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Intellectual Property and the Protection of Intangible Cultural Heritage: Emerging Themes and Challenges in Transboundary and Diaspora Contexts

 

As you may recall, we were organizing a session at the Association of Critical Heritage Studies which took place in China. This was held in early September, 2018 and I have now took the time to write a report on this.

The aim of the session was to examine the relationship between IP and ICH and to look at the intersection of IP and ICH policies. The five speakers had a background in IP with an interest in ICH. Papers were brilliantly presented: covering from copyright to GIs, and from patents to sui generis rights. Moreover, the papers covered different regions and or countries, which was indeed a bonus.

  1. Starting the session I talked about ‘ICH Safeguarding and IP Protection: Are they sufficient to knit a future for the Aymara’s weavers’. The aim was to examine the five-year project (presented by the Aymara’s people to protect and safeguard their TK) that was supported by UNESCO. Putting aside the debate that continues to exist of whether IP or sui generis right is the best way to protect, the purpose was to look at how IP can be of use in the protection and safeguarding of Aymara’s handicraft. The case studied was selected as the Aymara’s people has managed to work very well together, considering that they are situated in Bolivia, Chile and Peru. How IP will work in a transboundary situation was discussed by examining Pisco, a GI in dispute between Chile and Peru, and how they individually negotiate this GI with other countries when signing trade agreements.
  2. Prof Gyooho Lee title was ‘How to make creative transmissions possible under the intangible cultural heritage law in Republic of Korea’. Starting with a few examples of some national ICH he focused on the Pasnori (Epic Chant) which is one of the Korean ICH inscribed on the UNESCO list. Then he went on to examine the Korean Cultural Property Protection Act noting that ‘the preservation and promotion of ICH’, according to the Act, should be stipulated by separate Acts. An interesting fact was to learn that in Korea, ‘transmission’ of archetypes are to be regarded as the key factor for the government to approve cultural heritage as intangible cultural property.The differences between Intangible Cultural Property (Domestically) and Intangible Cultural Heritage (Implementing UNESCO Convention) were covered, remarking the debate on owners vs holders (individual or collective). To finish up he put forward the legal challenges such as the transparency of processes; the scope of terms; and finding the right balance between ICH and IP; to name a few.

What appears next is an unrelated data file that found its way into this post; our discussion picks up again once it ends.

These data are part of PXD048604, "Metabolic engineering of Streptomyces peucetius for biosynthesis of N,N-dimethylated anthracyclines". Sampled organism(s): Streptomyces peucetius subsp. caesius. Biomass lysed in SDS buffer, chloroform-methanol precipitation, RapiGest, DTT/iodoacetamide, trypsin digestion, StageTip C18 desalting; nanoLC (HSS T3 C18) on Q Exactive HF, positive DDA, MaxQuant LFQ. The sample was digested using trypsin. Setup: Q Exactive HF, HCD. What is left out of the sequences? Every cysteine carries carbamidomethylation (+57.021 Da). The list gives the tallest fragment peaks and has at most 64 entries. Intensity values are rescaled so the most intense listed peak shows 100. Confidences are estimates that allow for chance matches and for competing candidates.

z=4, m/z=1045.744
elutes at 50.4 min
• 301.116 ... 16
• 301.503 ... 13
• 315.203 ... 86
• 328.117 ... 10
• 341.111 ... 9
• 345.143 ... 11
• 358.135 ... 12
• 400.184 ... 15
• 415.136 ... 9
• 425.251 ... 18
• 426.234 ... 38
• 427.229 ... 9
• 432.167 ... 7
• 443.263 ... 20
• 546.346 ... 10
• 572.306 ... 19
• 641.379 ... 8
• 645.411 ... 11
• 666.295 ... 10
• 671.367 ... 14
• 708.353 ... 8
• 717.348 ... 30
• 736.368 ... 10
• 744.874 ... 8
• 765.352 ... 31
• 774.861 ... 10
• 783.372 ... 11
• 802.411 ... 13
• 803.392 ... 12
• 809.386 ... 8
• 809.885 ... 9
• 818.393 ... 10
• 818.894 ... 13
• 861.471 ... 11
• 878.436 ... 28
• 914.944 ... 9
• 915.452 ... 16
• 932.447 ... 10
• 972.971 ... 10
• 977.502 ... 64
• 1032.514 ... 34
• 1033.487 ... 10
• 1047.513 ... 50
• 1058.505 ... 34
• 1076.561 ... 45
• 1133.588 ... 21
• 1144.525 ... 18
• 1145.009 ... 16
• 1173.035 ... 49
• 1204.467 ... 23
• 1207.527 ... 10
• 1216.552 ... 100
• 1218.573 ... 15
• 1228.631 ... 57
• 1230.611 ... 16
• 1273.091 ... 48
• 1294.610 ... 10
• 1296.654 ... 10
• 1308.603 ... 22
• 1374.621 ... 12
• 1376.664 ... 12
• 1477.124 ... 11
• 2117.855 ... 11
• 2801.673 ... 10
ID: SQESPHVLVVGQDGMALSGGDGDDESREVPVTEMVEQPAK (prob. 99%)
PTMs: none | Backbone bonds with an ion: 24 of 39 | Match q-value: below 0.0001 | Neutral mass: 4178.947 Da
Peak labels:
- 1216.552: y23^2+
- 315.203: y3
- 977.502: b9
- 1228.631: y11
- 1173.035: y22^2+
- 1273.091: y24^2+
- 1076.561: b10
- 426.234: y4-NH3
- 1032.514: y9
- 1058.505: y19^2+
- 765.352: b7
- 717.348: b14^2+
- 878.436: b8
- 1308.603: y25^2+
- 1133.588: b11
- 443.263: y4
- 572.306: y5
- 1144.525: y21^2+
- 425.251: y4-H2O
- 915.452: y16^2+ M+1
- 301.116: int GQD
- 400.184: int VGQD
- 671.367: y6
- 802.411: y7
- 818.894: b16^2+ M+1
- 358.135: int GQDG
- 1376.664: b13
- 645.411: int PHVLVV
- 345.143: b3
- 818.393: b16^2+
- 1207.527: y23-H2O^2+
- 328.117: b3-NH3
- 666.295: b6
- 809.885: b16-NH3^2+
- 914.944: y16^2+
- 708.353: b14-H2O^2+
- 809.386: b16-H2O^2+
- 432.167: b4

3. Prof Pamela Andanda spoke about ‘Protecting transboundary traditional medical knowledge in southern Africa through community codes and protocols’. This paper not only covered the definitions and procedures but also covered the current IP gap in protecting & safeguarding TMK. She based her talk on case studies such as ‘the Biocultural Protocol of the Traditional Health Practitioners of Bushbuckridge’ and the ‘San Code of Research Ethics’, raising the importance of valuing prior informed consent, pointing out to ‘always to enter through the door rather than the windows’. The five values reflected in the Code of Ethics: respect; honesty; justice and fairness; care; and process, should work for every case and likewise, shall be considered in any project. At the end, as she clearly stated, we are working on cultural heritage ‘with’ a community rather than ‘on’ the community.
  4. Dr Peter Harrison made powerful statements and facts about the pharmaceutical industry (which Prof Andanda was eager to discuss and exchange ideas). His presentation was on ‘Tangled Webs, Blurred Lines and Distal Horizons. Investigating the Justifiable Downstream Limits to the Positive Protection of Traditional Knowledge Associated with Genetic Resources (TKAGR): The Impact of Treating TKAGR as Intangible Cultural Heritage?’ The flowchart on the pathway of knowledge through drug discovery was very helpful as one became aware of the complexity of downstream and how this may be underestimated during negotiations. The research looks at to establish if a discovery linked to TK (no matter how distal it is) by a chain of causation is sufficient to merit a veto over its use.
  5. On closing, Prof Christoph Anton talked about ‘Intellectual Property and the Business of Intangible Cultural Heritage in Asia: Cross-Border Disputes and Community Concerns’. His attention was on the economic opportunities that has flourished with ICH and how this had recovered the debates on ownership, benefits’ sharing and ‘appropriateness’. He covered the potential of IP for some ICH but also looked at the other side of the coin, that is, the limitations of IP. An interesting point put forward was that, the local plant varieties on Indonesia are owned by the community but controlled by the State. With this in mind, we all think about benefit sharing especially if this policy works in countries where there is high corruption.
If you are interested in any of this papers and debates, please contact the corresponding author:
Dr Patricia Covarrubia, The University of Buckingham, UK
patricia.covarubia@buckingham.ac.uk
Prof Gyooho Lee, Chung-Ang University School of Law, Seoul, Republic of Korea
cion2004@hanmail.net; ghlee@cau.ac.kr
Prof Pamela Andanda, University of the Witwatersrand, Johannesburg, South Africa
Pamela.Andanda@wits.ac.za
Dr Peter Harrison, University of York, UK
peter.harrison@york.ac.uk#
Prof Christoph Antons, The University of Newcastle, Australia
christoph.antons@newcastle.edu.au
 wish you would have been there. Hangzhou, Sep 2018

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